re-picturing OGLING

You can look as long as you don’t touch.

What the heck is up with that? Today we’re talking about ogling, leering, gawking.

Have you ever had that creepy feeling that someone’s giving you the once over? You might be out for a jog, talking to your boss, or having drinks with friends. They’re paying attention, but not to what you’re saying or doing. My eyes are up here, dude.

How does this make you feel?

I’m not talking about rare instances when a significant other looks at you longingly or your girlfriend is admiring your shoes. Although women may feel flattered by this objectifying gaze in rare instances, most of the time the gaze makes women feel annoyed, ashamed, angry, and unsafe. It also has negative consequences for women, including decreased cognitive functioning and having feeling like they have less voice (see Melissa Dowler’s post from last week on the Roar Project).

One way to resist the gaze is to look back. Reciprocate it. Returning the gaze is a reminder that we see what you’re doing. We are human. The above picture is a self-portrait of anti-ogling. What do you think?

And, apparently, ogling is not limited to women. My guy friends tell me that there are women who are chronic crotch watchers. I have yet to see it, but this is not the kind of equality we’re looking for.

How have you resisted the objectifying gaze? Successful and not-so-successful stories welcome!

    • jaime brunton
    • March 9th, 2011

    Thanks for another thought-provoking entry! One category of ogling I’d like to add is when people give the once over (or twice over) to try to figure out someone’s gender. As a woman with short hair, I get some really obnoxious stares in the women’s restroom — as if I were actually a guy who somehow failed to notice what bathroom I walked into. So annoying. And kinda scary.

    • Celina Wyss
    • March 9th, 2011

    I always look back, straight to the eyes. Great post and great photo!

    • Lauren
    • March 10th, 2011

    Looking back is a great idea. I love the photo you posted because it says “you’re not getting away with this.”

    • Tina
    • March 12th, 2011

    People will always look/ogle/etc. I don’t really see the big deal here (maybe it’s rude in the US, in other cultures it’s perfectly normal) but I think ignoring the person or staring back should do if you’re feeling offended.
    (P.S- I’m an occasional crotch ogler, so I understand why people do it 😛 )

    • Laurel
    • March 12th, 2011

    Great photo and thoughtful article. I have had success “resisting” the stare. Or maybe more appropriate than resisting is “I see what you’re doing and you do it any longer and I’ll come across this room and dismember you”-ing the stare.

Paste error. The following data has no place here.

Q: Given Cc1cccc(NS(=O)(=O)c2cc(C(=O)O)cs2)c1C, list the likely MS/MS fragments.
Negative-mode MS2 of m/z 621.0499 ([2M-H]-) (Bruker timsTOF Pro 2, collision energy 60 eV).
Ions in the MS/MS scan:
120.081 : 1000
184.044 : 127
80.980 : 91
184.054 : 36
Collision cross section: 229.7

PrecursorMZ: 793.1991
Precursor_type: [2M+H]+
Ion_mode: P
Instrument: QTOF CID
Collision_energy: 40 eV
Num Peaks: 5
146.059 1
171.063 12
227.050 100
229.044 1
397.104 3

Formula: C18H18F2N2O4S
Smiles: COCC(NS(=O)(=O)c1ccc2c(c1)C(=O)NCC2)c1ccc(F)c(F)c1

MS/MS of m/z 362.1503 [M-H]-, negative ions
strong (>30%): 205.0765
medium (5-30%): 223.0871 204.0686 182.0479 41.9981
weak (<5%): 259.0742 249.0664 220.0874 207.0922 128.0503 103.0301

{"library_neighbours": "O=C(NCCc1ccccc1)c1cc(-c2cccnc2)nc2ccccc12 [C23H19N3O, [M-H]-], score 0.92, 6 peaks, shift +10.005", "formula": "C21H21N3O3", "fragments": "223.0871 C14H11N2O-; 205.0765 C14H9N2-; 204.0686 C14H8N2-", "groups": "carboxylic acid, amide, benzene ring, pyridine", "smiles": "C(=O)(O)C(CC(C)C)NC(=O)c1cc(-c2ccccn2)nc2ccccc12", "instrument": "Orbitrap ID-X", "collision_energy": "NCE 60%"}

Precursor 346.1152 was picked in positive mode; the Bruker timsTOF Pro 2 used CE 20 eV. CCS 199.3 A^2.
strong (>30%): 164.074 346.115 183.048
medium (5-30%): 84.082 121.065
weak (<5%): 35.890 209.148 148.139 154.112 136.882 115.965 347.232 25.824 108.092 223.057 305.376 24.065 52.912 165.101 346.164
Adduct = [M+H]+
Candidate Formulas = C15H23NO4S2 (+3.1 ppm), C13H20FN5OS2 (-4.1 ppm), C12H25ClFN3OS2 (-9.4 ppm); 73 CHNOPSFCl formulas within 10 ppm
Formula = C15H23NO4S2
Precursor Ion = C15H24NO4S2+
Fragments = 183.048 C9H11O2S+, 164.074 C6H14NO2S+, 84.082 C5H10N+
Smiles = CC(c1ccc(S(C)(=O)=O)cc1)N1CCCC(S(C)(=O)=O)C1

I was a bike racer for many years, and as such ended up in some weird city locations in awesome little lycra skin suits…the attention garnered was not always welcome or appreciated. You have to have the body language to back up your stare.

    Body should be angled away from “starer” and when you glare back turn your head, NOT body. This shows disinterest. Next, when staring back, don’t blink, think like a cat, cats win their stare. Always. And angle your head up so you have to look slightly down your nose at the starer. Don’t look up at them. (Too often thought of as “coy”.) Don’t back down until they look elsewhere, you’re playing chicken here, for dominance!

    Their oogling is inappropriate, take your power back and show them without even a word that YOU run this show and their creepiness is on display for everyone to see. Women spend too much energy being “nice”, bottomline is if you feel creeped out you should DO something about it.

    • Brian
    • March 13th, 2011

    “And, apparently, ogling is not limited to women. My guy friends tell me that there are women who are chronic crotch watchers.”

    It’s true! And it’s amazing… despite my question during your job talk (if you remember this) re: potential gender differences in how objectification is experienced… it is actually pretty uncomfortable! But only in some cases. At other times, I stick to my original suggestion that it can make me happy 🙂 Actually, on second thought, I’m pretty sure that a “crotch watcher” would make me uncomfortable regardless of the situation.

    Excellent post and picture! This is sort of like the image that pops into my head when I’m talking to women. I know they notice! Not that I’m the kind of person to be disrespectful, but sometimes it’s hard not to appreciate “beauty,” and I have to remind myself of how such looks can be interpreted, and the potential consequences of them. I’m pretty sure that your picture will now haunt me!

    • Tiffany Hogan
    • March 14th, 2011

    Great message and great picture Sarah!

  1. March 14th, 2011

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